Well, the future has arrived. A group of Californian scientists have created eye drops that temporarily let the user have night vision, allowing them to see in the dark for up to 50 meters.
The molecule Chlorin e6, naturally found in algae and other green plants, was hypothesized by the “citizen science” group, Science for the Masses, to enhance eyesight in dark environments.
It’s not the first time Chlorin has been used for eyesight; the molecule has previously been prescribed for patients with night blindness. It’s also believed that some deep sea fish use the molecule to enhance their eye sight at the depths of the ocean, where very little light reaches.
Jeff Tibbets, the lab’s medical officer, said: “There are a fair amount of papers talking about having injected it in models like rats and it’s been used intravenously since the 60s as treatments for different cancers. After doing the research, you have to take the next step.”
The next logical step is to test it in a human. The lab found a willing guinea pig in Gabriel Licina, a biochemical researcher in the group, and just an hour after moistening his eyes with the fluid, he was able to distinguish shapes from 10 meters away in the dark.
“We had people go stand in the woods,” Licina said, “At 50 metres, I could figure who they were, even if they were standing up against a tree.”.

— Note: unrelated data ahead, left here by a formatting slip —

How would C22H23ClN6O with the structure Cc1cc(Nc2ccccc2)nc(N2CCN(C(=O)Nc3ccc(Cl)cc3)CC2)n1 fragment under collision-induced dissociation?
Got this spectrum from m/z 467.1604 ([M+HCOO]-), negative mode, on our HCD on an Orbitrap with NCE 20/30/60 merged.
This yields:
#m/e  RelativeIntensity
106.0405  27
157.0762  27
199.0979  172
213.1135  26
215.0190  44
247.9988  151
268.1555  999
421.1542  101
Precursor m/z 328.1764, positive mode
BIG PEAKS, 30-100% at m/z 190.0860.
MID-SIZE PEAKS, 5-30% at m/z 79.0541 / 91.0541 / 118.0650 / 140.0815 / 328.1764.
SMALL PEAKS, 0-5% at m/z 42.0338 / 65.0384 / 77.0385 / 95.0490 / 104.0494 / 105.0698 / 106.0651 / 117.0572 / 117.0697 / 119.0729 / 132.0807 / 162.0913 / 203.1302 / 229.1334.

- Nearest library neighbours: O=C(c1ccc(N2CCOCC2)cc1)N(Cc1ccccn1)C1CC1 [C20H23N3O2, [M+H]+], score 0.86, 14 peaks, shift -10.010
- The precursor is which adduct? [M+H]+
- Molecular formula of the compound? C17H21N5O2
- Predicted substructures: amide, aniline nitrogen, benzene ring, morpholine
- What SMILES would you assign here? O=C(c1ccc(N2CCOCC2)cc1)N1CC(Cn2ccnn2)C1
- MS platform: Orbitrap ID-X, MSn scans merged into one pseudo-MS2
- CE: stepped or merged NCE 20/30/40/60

Through experimentation, Science for the Masses found out that a control group without Ce6 were only able to pick out the objects a third of the time, while Licina’s success was 100%.
While the effect only lasted a few hours, and the subject’s eyesight returned to normal the next day, this research could have lasting effects on the future.
Tibbets says that this breakthrough is a hallmark example for what his organization sets out to accomplish: “For us, it comes down to pursuing things that are doable but won’t be pursued by major corporations. There are rules to be followed and don’t go crazy, but science isn’t a mystical language that only a few elite people can speak.”
Note that Science for the Masses did a lot of research and fact-checking before running this experiment, and it’s not as simple as knocking back a few drops of Visine. Don’t go injecting stuff into your eyeballs in an attempt to recreate this effect; wait until it’s available for purchase – if that ever happens.